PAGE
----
Friday, January 14, 2011

Rock-It 27: Live on Stage 31.12.10
(A Blast from the Past to Ring in the New)

It is three minutes to midnight. It is three minutes to a new year. In three minutes time 2010 will be gone for always. I am speeding up and down the highway looking for a sign of Pablo Dante’s. The day that I’m on time, the devil’s coming to claim my soul. As the fireworks start to explode and cascade in the darkened, night sky, I think my soul is safe.

Finally we are here. Finally we have arrived. I hurry towards the sounds of Goo Goo Dolls’ Slide. I hurry towards the sounds of Vertical Horizon’s Everything You Want and Incubus’ Wish You Were Here. I hurry towards the sounds of Rock-It 27 ... finally. I’ve wanted to review this band since the inception of this blog. It feels fitting that I should do so tonight.

They’re the perfect cocktail of nostalgia and novelty with which to toast goodbye to the old year while ringing in the newness of 2011. The music they cover and create is the reason I began listening to rock, the reason I walk the path of metal today. As the sounds of Red Hot Chilli Peppers’ Californication come crashing down around us, it is as reflective and redolent as all the stirring renditions of Auld Lang Syne I’m certain are being sung in unison across the island tonight. Gratitude stirs silently within me for these musical roots.

Rock-It 27 is an experienced quartet of well-honed musicians with a solid skill set, reminiscent of alternative when it was closer to groove and grunge and farther away from the overproduced, over-processed pop with a pinch of distortion that it is today. Their sound is dark and hard, pulsating and hypnotic. Between the smoky, stormy and sometimes sultry precision of Alex Cummins's lead vocals and rhythm guitar, the sweet, savoury, soulful reverb of Danny Watson’s lead guitar and backing vocals, the deep, pounding throb of Ryan Royer’s bass and the swift flash, thrash and hammer of Harry Watson’s drumsticks, they have found the perfect blend for the band they have become. I only wish there were more people here to hear this.

As I hear the closing chords of Papa Roach’s Of Angels and Insects transition seamlessly into one of my all-time personal favourites, Foo Fighters’ Everlong, it puts me in a Rockit State of Mind like little else could in this moment, without leaving me feeling Jaded or Fallen as much else would have (this is an inside joke, lol). In all seriousness however, as my Old Year Night becomes my New Years Day, and we shift ever so slightly across the space of our lives by one more man-made marker to the sound of Nirvana’s Smells Like Teen Spirit and Kryptonite by Three Doors Down, I am once again filled with gratitude for these musical roots, and for the band that gave me the best Old Years Night experience I have ever had on this island. Thanks guys ... and a Happy New Year to you all ^_^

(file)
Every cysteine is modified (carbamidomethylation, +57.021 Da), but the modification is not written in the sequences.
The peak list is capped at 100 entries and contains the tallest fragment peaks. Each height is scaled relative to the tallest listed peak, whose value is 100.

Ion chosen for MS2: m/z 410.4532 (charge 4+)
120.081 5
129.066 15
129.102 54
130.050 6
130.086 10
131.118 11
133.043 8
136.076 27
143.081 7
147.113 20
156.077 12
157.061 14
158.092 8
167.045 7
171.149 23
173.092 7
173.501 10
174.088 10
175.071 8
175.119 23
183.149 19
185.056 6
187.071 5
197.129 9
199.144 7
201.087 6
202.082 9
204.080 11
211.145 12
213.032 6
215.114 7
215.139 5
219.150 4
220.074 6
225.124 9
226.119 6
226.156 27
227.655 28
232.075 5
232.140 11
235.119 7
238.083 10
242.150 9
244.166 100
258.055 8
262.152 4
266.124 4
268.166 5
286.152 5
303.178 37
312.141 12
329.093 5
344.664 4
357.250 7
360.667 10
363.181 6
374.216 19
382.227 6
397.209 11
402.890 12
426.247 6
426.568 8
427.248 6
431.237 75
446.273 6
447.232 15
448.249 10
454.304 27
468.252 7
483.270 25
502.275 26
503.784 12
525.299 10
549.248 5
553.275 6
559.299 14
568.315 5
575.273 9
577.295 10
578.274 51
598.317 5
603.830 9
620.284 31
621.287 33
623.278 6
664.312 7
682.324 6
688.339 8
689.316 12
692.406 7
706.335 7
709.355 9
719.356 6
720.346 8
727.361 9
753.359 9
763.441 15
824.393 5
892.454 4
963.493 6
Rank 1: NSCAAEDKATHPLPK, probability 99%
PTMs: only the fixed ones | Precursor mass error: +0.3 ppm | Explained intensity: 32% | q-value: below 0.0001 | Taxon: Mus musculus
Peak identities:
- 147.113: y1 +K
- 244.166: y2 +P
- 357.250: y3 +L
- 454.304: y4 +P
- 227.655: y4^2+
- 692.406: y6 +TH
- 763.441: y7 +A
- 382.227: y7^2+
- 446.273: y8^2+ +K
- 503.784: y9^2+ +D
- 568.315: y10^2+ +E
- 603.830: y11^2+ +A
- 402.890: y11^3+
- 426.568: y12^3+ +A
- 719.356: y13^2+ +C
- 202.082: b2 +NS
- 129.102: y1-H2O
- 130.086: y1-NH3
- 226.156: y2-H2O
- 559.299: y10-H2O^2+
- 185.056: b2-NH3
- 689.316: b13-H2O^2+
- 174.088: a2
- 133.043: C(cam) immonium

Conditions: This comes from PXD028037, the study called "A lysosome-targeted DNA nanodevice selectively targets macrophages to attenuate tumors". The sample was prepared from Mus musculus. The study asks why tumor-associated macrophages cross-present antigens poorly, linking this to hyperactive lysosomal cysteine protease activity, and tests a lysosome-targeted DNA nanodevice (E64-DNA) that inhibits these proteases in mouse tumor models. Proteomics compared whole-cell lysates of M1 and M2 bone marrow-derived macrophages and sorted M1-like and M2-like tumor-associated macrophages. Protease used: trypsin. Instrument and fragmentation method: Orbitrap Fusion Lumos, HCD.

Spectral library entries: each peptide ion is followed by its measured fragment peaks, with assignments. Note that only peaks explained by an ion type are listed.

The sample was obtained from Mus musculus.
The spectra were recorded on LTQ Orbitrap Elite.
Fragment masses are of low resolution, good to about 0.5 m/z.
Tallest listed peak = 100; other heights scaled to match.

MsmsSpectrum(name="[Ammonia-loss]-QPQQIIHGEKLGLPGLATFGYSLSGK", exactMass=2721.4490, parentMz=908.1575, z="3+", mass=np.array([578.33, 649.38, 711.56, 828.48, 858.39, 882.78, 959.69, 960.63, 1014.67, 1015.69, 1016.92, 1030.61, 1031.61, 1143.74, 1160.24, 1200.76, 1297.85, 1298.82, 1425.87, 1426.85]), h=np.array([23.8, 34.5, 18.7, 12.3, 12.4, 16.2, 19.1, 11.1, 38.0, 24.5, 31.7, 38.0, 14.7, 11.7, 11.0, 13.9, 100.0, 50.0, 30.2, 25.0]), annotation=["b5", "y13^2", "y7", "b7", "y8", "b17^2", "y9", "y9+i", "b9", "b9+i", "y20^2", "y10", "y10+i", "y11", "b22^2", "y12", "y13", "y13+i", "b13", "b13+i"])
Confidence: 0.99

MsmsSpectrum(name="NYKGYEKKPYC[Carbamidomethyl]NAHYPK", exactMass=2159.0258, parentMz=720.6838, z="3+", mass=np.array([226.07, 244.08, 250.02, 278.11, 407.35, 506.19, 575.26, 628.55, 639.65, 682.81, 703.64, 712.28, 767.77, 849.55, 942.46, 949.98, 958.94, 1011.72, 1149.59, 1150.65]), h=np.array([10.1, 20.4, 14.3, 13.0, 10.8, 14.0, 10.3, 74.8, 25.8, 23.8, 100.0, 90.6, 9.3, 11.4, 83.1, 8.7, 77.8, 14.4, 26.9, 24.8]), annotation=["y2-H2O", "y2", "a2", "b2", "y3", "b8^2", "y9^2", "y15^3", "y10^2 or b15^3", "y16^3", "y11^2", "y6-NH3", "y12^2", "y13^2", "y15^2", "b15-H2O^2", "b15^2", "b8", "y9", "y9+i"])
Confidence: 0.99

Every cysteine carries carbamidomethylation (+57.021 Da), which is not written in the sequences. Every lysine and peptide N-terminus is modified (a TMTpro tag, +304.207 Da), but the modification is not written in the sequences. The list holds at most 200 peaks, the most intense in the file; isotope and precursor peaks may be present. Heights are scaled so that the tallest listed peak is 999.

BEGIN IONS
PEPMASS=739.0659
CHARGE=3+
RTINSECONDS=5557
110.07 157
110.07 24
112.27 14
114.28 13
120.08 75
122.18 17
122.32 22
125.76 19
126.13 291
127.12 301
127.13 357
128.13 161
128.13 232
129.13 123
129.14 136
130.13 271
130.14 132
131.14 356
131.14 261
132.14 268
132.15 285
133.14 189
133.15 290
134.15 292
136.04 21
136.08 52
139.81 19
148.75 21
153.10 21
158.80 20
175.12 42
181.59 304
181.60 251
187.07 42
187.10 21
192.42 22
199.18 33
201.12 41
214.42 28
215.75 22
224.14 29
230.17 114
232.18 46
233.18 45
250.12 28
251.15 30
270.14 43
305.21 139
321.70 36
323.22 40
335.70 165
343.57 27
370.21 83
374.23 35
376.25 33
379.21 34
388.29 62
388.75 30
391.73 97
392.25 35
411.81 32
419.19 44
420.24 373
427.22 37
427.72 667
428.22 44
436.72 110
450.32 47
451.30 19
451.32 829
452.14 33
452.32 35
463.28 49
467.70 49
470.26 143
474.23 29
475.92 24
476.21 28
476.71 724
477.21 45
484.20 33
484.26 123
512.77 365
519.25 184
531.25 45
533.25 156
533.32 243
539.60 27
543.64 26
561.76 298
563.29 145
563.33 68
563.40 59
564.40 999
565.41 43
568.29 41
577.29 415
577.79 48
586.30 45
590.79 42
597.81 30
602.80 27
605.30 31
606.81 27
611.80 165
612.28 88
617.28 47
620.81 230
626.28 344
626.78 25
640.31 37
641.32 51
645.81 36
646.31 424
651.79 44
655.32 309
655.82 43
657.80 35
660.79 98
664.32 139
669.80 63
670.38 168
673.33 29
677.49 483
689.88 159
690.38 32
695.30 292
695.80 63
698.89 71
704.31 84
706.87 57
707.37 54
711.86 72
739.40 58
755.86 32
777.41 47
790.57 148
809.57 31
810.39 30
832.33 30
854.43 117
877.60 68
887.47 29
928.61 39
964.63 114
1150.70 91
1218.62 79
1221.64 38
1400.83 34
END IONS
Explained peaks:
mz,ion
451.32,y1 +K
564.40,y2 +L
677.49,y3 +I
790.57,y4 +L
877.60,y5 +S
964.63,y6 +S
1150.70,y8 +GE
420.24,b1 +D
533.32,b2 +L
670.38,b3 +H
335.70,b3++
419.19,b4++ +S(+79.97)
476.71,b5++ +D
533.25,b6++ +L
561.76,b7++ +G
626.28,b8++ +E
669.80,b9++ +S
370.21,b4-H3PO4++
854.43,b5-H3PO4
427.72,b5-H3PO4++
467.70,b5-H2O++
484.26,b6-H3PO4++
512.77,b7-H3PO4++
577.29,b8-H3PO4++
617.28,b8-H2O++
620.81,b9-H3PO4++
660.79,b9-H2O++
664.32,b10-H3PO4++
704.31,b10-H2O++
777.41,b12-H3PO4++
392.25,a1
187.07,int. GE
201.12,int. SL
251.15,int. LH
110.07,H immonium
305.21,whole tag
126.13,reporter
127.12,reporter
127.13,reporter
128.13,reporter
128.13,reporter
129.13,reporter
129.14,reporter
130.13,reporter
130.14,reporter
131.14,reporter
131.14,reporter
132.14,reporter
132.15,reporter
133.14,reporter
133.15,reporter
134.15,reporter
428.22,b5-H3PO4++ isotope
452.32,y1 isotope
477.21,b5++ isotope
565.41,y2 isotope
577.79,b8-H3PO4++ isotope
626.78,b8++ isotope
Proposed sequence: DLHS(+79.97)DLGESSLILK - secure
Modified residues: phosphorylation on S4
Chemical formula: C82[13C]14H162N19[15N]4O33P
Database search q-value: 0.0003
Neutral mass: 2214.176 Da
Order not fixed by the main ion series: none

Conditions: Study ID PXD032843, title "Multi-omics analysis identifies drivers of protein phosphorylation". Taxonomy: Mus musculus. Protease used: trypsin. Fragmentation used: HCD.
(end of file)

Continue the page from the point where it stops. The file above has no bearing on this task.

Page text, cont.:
Lead vocalist and rhythm guitar,
Alex Cummins

Lead guitarist, backing vocalist,
Danny Watson

Bassist, Ryan Royer

Drummer, Harry Watson


Sunday, January 2, 2011

Christmas Traffic in the City 28.12.10

Christmas Day has gone, but the spirit of the season lingers. The night air is chilled on the time of year and Bump and Wine is barer than Scrooge’s cupboard. I have a question to ask. Confirmed that Fighting Traffic will be playing here tonight, I seek a table and wait for the show to begin.

They say first impressions are lasting, but they never say they can be blown away by second, third and fourth impressions. When the band opens with Maroon 5’s Harder to Breathe, I think it is an average cover of a rather average song; decent but largely typical and remarkably uninspired.

When they follow it up with their original, and title track of their debut album, Don’t Worry About It however, I am intrigued by the full rich swell of the vocals, stunned by the sudden transformation of the musicianship and flat-out floored by the tonally heavy sound of the band itself. They are commanding.

But now they are playing Tokio Hotel’s Automatic. My heart comes to a screeching halt on principle alone. No alternative rock band should be covering emo pop. I could write a book on why not, but that would move the subjective into the personal, and so we move on ... It is a good cover ... I guess ... grudgingly >_>

They make up for it though. With a soaring set composed of U2’s Vertigo, Coldplay’s Viva La Vida, Snow Patrol's Chasing Cars and a slew of other confident covers of likeable pop music such as Gavin DeGraw’s I Don’t Wanna Be, they manage to remove the memory of Top 40 fluff from my ears and resume giving me an expressive and enjoyable experience that was well worth the while I waited.

Theirs is a smooth, sensual, seasoned sound, composed of atmospheric, tonally dulcet and aurally dynamic vocals, deep, effortless, natural bass, the tight, thick, heavy timbre of the guitar and the movement and momentum of driving, stirring, almost tribal drums. It is powerful and beautiful, fluent and gripping.